Our minds on media.

Musings on the effects of media on cognition.

You Know You Love It: Screen Reading

Taking a play out of Nicholas Negroponte’s playbook on our transition from atoms to bits, Cory Doctorow makes one of the most concise points I’ve heard with regard to why the more common form factors of art are beginning to shift:

“Take the record album. Everything about it is technologically pre-determined. The technology of the LP demanded artwork to differentiate one package from the next. The length was set by the groove density of the pressing plants and playback apparatus. The dynamic range likewise. These factors gave us the idea of the 40-to-60-minute package, split into two acts, with accompanying artwork. Musicians were encouraged to create works that would be enjoyed as a unitary whole for a protracted period—think of Dark Side of the Moon, or Sgt. Pepper’s.”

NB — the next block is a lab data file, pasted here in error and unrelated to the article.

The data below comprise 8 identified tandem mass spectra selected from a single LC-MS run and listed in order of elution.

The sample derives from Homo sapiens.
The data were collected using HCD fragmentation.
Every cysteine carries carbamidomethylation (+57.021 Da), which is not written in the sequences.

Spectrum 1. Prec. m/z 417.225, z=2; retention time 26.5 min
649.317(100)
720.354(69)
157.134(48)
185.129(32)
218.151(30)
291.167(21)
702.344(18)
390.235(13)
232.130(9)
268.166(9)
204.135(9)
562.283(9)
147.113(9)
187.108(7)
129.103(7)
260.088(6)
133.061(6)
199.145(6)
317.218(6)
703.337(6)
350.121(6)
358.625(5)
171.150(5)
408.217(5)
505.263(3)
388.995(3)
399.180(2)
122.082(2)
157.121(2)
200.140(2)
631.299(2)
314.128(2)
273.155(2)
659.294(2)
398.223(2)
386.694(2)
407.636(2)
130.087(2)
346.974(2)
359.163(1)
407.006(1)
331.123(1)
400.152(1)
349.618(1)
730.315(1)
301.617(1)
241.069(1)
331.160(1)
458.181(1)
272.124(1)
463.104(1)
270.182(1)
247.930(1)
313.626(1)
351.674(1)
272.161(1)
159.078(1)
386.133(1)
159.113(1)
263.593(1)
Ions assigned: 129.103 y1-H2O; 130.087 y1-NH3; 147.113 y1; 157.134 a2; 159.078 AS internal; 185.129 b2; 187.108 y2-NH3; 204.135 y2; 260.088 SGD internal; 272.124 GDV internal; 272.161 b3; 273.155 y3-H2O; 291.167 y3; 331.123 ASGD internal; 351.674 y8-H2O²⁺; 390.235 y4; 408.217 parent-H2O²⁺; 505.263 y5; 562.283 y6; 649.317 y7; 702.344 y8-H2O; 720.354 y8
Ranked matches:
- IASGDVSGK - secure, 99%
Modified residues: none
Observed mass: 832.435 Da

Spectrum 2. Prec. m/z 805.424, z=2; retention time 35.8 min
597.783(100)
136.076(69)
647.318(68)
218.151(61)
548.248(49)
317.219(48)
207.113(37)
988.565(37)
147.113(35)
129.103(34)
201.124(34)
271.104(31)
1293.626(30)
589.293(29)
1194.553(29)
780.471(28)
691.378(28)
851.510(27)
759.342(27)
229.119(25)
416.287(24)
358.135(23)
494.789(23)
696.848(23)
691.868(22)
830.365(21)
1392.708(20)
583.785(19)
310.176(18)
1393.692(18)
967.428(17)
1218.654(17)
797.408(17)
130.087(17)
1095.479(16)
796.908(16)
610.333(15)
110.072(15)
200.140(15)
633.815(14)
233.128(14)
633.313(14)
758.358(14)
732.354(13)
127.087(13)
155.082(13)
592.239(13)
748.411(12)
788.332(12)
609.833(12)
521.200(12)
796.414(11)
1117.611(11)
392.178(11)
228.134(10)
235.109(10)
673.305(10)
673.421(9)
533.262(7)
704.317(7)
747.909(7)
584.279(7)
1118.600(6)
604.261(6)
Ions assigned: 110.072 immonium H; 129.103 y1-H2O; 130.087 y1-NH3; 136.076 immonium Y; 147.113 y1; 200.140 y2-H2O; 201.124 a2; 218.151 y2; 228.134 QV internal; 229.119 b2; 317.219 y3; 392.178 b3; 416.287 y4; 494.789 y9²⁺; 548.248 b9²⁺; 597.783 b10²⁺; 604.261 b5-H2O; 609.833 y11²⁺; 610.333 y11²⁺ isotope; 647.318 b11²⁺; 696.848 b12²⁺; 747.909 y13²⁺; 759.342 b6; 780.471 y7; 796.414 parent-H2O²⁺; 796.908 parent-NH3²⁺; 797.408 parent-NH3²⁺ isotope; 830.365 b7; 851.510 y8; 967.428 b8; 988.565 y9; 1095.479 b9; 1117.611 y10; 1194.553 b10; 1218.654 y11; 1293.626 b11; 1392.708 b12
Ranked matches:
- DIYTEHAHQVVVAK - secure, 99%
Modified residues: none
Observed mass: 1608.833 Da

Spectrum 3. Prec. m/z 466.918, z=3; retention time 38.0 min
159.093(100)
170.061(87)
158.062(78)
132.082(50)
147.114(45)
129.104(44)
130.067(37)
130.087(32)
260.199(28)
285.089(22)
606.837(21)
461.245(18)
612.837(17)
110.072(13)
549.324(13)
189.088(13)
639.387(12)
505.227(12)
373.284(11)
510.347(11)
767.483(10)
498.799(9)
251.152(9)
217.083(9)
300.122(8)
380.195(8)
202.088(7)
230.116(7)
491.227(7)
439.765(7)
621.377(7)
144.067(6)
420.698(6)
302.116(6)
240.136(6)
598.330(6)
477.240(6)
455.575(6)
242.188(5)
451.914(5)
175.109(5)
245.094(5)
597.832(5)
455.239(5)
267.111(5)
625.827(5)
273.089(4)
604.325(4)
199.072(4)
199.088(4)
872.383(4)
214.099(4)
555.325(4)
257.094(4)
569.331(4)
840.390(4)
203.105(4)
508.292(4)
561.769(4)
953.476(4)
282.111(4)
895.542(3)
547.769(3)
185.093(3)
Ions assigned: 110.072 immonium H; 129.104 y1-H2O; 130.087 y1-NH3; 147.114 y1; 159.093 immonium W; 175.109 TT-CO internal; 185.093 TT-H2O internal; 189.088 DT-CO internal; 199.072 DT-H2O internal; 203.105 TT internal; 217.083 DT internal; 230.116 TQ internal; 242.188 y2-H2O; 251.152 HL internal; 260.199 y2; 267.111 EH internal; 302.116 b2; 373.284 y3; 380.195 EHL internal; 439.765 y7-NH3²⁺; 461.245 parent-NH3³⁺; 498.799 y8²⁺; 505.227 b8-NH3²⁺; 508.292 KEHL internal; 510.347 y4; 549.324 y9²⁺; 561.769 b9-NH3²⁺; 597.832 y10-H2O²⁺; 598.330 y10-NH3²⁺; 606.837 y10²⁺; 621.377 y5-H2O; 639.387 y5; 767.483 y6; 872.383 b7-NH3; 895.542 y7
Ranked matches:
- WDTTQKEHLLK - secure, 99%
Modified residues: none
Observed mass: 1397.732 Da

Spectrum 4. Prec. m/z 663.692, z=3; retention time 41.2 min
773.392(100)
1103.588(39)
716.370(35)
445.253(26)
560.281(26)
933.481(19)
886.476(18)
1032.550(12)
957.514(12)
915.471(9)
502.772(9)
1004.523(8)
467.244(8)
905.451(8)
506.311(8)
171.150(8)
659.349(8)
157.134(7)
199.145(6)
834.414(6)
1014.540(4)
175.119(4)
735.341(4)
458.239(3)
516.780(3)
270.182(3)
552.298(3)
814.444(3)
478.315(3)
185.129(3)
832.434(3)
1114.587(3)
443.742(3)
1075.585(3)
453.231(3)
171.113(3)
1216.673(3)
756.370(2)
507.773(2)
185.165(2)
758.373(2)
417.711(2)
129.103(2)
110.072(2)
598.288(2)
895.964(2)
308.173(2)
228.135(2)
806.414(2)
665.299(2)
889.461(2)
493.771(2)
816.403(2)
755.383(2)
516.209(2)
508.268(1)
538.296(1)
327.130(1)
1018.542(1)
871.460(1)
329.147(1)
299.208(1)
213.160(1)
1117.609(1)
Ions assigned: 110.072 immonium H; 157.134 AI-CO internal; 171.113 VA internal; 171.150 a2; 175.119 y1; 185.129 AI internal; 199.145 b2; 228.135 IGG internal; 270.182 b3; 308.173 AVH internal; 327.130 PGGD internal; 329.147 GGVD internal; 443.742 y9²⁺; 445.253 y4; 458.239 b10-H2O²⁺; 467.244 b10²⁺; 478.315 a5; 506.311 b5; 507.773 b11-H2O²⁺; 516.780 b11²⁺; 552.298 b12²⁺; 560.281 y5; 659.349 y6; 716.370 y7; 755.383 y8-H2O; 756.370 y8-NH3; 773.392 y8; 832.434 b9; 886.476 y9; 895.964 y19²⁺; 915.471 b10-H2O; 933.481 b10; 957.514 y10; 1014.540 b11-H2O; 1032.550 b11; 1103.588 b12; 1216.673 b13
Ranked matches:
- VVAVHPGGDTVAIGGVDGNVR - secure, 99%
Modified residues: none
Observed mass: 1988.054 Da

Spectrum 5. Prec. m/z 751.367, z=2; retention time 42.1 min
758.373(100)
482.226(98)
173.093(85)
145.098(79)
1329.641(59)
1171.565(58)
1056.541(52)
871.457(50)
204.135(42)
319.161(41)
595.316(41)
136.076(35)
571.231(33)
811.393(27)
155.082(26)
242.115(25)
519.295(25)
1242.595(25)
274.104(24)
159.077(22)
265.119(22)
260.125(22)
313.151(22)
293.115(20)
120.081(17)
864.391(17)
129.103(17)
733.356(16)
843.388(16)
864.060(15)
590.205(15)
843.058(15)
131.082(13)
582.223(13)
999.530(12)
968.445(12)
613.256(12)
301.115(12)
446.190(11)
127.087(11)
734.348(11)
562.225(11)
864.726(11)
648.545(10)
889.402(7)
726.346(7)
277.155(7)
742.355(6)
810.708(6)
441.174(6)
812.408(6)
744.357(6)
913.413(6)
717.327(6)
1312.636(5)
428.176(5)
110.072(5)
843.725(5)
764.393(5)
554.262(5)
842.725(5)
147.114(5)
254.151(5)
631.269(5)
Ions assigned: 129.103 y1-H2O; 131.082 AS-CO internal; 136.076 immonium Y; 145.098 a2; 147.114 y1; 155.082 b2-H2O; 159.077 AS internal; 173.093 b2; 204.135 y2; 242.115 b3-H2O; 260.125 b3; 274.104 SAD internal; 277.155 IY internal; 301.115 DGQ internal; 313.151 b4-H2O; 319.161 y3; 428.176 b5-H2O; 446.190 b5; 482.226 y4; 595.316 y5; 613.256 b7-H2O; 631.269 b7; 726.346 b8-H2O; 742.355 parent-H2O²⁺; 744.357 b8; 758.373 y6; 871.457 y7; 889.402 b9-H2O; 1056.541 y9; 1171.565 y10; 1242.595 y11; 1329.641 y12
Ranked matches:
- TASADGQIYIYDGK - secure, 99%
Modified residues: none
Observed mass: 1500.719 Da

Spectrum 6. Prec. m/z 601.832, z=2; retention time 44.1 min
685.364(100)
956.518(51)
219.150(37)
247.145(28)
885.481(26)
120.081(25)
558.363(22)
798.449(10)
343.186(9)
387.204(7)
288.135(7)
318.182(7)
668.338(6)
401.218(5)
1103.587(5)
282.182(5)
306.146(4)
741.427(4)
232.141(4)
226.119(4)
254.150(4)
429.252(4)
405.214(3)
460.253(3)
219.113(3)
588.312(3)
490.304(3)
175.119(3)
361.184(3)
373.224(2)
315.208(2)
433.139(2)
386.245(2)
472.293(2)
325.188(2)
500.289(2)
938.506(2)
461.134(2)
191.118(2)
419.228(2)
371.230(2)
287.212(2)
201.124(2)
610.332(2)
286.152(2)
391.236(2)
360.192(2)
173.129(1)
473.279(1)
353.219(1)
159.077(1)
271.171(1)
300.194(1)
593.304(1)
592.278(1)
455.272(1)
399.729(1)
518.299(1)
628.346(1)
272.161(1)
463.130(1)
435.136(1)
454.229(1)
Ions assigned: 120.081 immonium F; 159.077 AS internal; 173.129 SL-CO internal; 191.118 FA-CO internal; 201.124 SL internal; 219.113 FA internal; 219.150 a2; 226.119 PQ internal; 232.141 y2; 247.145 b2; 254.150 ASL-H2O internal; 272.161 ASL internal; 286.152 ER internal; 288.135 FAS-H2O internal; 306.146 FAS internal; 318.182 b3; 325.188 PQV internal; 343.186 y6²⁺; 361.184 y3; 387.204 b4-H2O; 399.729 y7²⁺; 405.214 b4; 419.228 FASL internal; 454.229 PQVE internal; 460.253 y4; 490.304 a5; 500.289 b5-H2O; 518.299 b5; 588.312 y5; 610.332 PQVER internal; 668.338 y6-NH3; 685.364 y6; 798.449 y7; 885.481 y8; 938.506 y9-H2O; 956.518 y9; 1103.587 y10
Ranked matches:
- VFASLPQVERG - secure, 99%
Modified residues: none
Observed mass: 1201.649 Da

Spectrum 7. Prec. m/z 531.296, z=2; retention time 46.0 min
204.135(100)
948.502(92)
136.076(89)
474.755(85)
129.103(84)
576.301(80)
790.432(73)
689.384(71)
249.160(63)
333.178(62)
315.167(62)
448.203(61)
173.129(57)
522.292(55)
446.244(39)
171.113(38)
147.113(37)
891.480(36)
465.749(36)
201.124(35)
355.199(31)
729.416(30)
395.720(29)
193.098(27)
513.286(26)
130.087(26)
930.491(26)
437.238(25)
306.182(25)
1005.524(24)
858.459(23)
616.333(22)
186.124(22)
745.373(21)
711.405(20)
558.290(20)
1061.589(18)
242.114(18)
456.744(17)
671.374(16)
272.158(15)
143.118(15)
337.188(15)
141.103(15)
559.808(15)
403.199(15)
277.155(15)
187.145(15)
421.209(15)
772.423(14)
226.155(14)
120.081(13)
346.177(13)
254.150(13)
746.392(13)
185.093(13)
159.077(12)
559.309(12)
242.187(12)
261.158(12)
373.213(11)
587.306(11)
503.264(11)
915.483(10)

In general he was talking about people claiming to not like reading on screens; making the point that we all read on screens these days. ((At least if you’re reading this, you are!)) What we don’t like is a long format on screens. I’ve made the argument for a time that our eyes are simply not evolutionarily used to staring at the sun. Paper is a reflective medium, screens are emissive. This means that the light is more unidirectional like a light bulb, then scattered randomly like most (unpowered) surfaces. ((I’ve not seen or found the human factors study, but I am convinced that looking at a screen causes more eye strain than paper)) That’s mainly why I think the form factors of most art (for all media) will shift to smaller bite size bits until screen media becomes reflective again.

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